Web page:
***½ out of ****
for language (including brief strong language )
Released: December 25, 2015
Runtime: 124 minutes
Directed by: David O’Russell
Starring: Jennifer Lawrence, Robert De Niro, Isabella Rossellini, Édgar Ramírez, Diane Ladd, Virginia Madsen, Bradley Cooper
Just when it seems like we’re getting more of the same from director David O’Russell, Joy works a miracle halfway through.
Some may give up or pass judgment on this (eventually) effective crowd-pleaser before it gets there, and given how the first hour feels like leftovers from his past three films – including the same troupe of core stars – it’s not surprising if “O’Russell Fatigue” sets in for those who are hoping for something fresh. But, at a key turn, the freshness hits – even explodes, with textures of magical realism – into the most personal (or, at least, personally felt) film for O’Russell to date.
It’s the first of his mid-career resurgence that feels truly inspired, rather than simply “inspired by” better filmmakers (Martin Scorsese, most notably). On the awards circuit, Joy doesn’t appear to be building momentum toward the massive Oscar recognition that his recent slate (The Fighter, Silver Linings Playbook, and American Hustle) has enjoyed. That’s too bad too because, of that run, Joy – which also boasts the best Jennifer Lawrence performance since her indie breakthrough Winter’s Bone – is definitely the best.
I’m not a small business owner myself, but as an employee of one for nearly 15 years I’ve witnessed first-hand the extremely intense highs and lows of individuals who risk it all to build an entrepreneurial dream. Joy, which is the broadly-fictionalized account of 1990s Miracle Mop inventor Joy Mangano, captures the high-stakes roller-coaster of putting everything on the line.
The initial ramp-up on that ride, however, is a bit of a slow one. It’s not bad, mind you, as O’Russell applies his familiar Scorsese-lite aesthetic to his also familiar (and comically-heightened) family melodrama. But we’ve seen this from him before, even if this time he takes a multi-generational Italian clan and infuses it with some Woody Allen level neurosis.
O’Russell uses that first hour as a solid setup for the challenges that Joy must face – from her family to her career – as well as substantiating her lifelong drive to be an inventor of devices that make life simpler. It’s engaging, thanks to a sharp cast (having a lot of fun) working in simpatico with an assured directorial vision. But it’s also O’Russell coasting in his comfort zone.
But then, just as Joy begins to come into her own, so too does O’Russell as a filmmaker. When her dream broaches reality – vis-à-vis when Joy grabs the attention of upstart cable channel Home Shopping Network (the casting of HSN’s early celebrity icon is truly inspired) – the film leaps into an all-new energized stratosphere. O’Russell captures the dizzying speed and drama of live TV sales with the hypnotic vigor of gambling at a racetrack. As the wunderkind network producer Neil Walker, Bradley Cooper orchestrates off-camera wizardry like an omnipotent Svengali. It’s all absolutely intoxicating.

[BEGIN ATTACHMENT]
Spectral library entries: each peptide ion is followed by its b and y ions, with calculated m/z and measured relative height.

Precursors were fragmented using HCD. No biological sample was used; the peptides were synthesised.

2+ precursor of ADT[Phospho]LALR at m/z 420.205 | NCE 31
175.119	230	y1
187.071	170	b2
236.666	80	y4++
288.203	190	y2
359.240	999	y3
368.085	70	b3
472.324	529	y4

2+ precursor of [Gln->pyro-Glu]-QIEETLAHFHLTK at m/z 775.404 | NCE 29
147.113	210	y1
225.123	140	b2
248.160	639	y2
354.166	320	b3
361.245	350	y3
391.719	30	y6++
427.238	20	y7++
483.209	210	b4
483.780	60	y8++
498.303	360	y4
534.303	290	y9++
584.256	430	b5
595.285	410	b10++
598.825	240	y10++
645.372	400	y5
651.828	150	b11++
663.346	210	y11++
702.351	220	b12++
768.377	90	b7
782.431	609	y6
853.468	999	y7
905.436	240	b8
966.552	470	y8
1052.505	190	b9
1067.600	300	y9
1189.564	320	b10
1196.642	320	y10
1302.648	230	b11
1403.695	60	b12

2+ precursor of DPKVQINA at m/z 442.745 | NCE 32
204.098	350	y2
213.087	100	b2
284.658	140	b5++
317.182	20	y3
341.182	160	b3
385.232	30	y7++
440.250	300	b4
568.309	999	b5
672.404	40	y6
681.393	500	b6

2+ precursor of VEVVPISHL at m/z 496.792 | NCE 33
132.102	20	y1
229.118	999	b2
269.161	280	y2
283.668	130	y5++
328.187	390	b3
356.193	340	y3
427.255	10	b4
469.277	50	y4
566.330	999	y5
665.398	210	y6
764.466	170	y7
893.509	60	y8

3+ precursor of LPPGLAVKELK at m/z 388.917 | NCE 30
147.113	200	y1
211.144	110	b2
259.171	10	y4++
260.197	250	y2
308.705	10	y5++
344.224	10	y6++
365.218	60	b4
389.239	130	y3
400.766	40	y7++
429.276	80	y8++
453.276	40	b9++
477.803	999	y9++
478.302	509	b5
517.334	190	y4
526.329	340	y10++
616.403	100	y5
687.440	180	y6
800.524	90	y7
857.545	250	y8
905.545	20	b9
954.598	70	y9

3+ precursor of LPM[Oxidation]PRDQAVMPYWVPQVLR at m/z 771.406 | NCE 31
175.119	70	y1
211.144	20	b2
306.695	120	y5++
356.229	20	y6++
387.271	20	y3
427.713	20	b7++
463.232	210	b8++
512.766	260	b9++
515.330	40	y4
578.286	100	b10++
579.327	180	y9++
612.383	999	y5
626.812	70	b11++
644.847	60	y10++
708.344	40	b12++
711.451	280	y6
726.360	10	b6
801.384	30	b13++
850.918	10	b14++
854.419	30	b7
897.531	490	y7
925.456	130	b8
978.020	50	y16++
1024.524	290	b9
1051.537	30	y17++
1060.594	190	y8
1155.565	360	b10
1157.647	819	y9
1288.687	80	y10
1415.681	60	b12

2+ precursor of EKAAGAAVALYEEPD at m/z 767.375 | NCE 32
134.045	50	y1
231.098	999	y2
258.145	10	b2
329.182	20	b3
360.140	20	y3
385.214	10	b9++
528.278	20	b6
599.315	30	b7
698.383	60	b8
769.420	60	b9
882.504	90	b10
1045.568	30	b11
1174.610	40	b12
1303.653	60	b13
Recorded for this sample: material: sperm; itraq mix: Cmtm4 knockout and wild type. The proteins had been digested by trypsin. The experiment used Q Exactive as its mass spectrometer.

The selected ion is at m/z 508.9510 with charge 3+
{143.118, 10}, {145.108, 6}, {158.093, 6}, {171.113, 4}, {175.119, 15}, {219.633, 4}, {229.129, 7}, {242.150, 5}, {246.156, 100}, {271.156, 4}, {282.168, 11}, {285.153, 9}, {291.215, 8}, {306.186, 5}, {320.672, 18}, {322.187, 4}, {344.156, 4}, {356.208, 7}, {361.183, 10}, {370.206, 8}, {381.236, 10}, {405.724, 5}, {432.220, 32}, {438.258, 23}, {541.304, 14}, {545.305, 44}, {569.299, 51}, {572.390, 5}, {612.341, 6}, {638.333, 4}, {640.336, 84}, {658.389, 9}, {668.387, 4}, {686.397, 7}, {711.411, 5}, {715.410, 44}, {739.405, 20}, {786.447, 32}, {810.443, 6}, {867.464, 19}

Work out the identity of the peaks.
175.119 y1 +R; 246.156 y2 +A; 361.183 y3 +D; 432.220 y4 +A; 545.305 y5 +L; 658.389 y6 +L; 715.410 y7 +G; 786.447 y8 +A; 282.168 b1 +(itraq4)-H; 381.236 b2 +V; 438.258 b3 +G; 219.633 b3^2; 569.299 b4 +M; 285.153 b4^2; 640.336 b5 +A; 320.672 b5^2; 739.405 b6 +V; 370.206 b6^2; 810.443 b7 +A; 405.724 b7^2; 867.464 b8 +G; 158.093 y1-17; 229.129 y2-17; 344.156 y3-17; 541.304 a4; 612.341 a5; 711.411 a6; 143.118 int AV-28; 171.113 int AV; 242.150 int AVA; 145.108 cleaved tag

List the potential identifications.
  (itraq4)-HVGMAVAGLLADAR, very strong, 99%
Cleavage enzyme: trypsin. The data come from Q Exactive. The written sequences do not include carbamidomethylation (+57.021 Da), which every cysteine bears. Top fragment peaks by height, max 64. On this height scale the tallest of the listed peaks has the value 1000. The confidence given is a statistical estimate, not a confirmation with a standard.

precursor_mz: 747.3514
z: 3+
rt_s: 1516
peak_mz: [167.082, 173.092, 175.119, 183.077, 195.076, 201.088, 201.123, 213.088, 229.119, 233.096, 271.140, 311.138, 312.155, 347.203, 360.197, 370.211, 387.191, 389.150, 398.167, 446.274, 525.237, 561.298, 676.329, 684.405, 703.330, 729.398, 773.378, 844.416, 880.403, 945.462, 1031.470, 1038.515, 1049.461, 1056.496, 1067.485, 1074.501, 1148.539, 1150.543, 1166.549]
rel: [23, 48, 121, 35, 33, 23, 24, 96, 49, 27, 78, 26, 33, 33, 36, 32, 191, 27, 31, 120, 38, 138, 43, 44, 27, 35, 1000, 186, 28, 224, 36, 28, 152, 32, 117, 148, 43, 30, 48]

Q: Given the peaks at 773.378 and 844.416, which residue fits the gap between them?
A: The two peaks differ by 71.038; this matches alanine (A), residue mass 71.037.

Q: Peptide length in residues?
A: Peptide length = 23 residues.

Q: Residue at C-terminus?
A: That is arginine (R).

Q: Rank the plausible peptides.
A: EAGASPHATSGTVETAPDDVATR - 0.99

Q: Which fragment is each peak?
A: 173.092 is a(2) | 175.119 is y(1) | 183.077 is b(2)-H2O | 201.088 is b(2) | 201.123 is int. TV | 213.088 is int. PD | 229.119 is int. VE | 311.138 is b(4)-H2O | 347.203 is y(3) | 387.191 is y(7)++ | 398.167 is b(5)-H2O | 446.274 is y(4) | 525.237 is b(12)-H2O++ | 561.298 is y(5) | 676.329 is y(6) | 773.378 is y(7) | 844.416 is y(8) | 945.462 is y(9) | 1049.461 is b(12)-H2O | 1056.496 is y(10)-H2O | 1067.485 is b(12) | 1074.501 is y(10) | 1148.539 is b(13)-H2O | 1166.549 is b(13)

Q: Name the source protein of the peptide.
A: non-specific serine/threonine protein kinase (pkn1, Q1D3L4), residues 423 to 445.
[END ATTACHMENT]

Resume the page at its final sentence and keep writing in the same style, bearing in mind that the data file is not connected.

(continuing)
From there, Joy never lets up. It’s not just an American story; it’s an American Dream story. It shows – and captures, with full emotional velocity – just how tough, how risky, and how fragile being a self-made entrepreneur can be. How the dream can turn into a nightmare. Why the rewards can be so fulfilling, and the losses so devastating.
Jennifer Lawrence, whose career has been built on variations of a spunky tough-talking strong-willed persona, stretches herself into a deeper range of emotive territory. The chutzpah’s still there (and needs to be), but her performance is also marked by moments of insecurity, tenderness, and frailty, all at vulnerable levels we’ve not seen from her before. She’s a good actress who’s finally starting to grow and mature, and she owns the screen here.
Robert De Niro strikes just the right tone of support with comically-comforting De Niro-isms, Isabella Rossellini wields a command of her own as a firm, spirited business benefactor, and Dianne Ladd maintains a necessary undercurrent of strength, faith, and hope as the matriarch who has always believed in Joy, and who won’t let her granddaughter give up. And as the ex-husband who’s as much of an albatross for Joy as he is a defender, Édgar Ramírez creates a simple-minded, flighty guy who can surprise us with thoughtful, selfless moments of much-needed grace.
After a good-but-average start, Joy erupts into an all-consuming story of a single mom’s personal ambition, and the ingenuity, toughness, sacrifice, and all-in wagers it takes to fight overwhelming, insidiously conspired odds at every turn (even from within one’s own family). Equal parts labyrinth saga and personal journey, this comes along at a time when so many have lost faith in our country and our potential. In the face of that ailing national spirit, Joy is the perfect parable to inspire.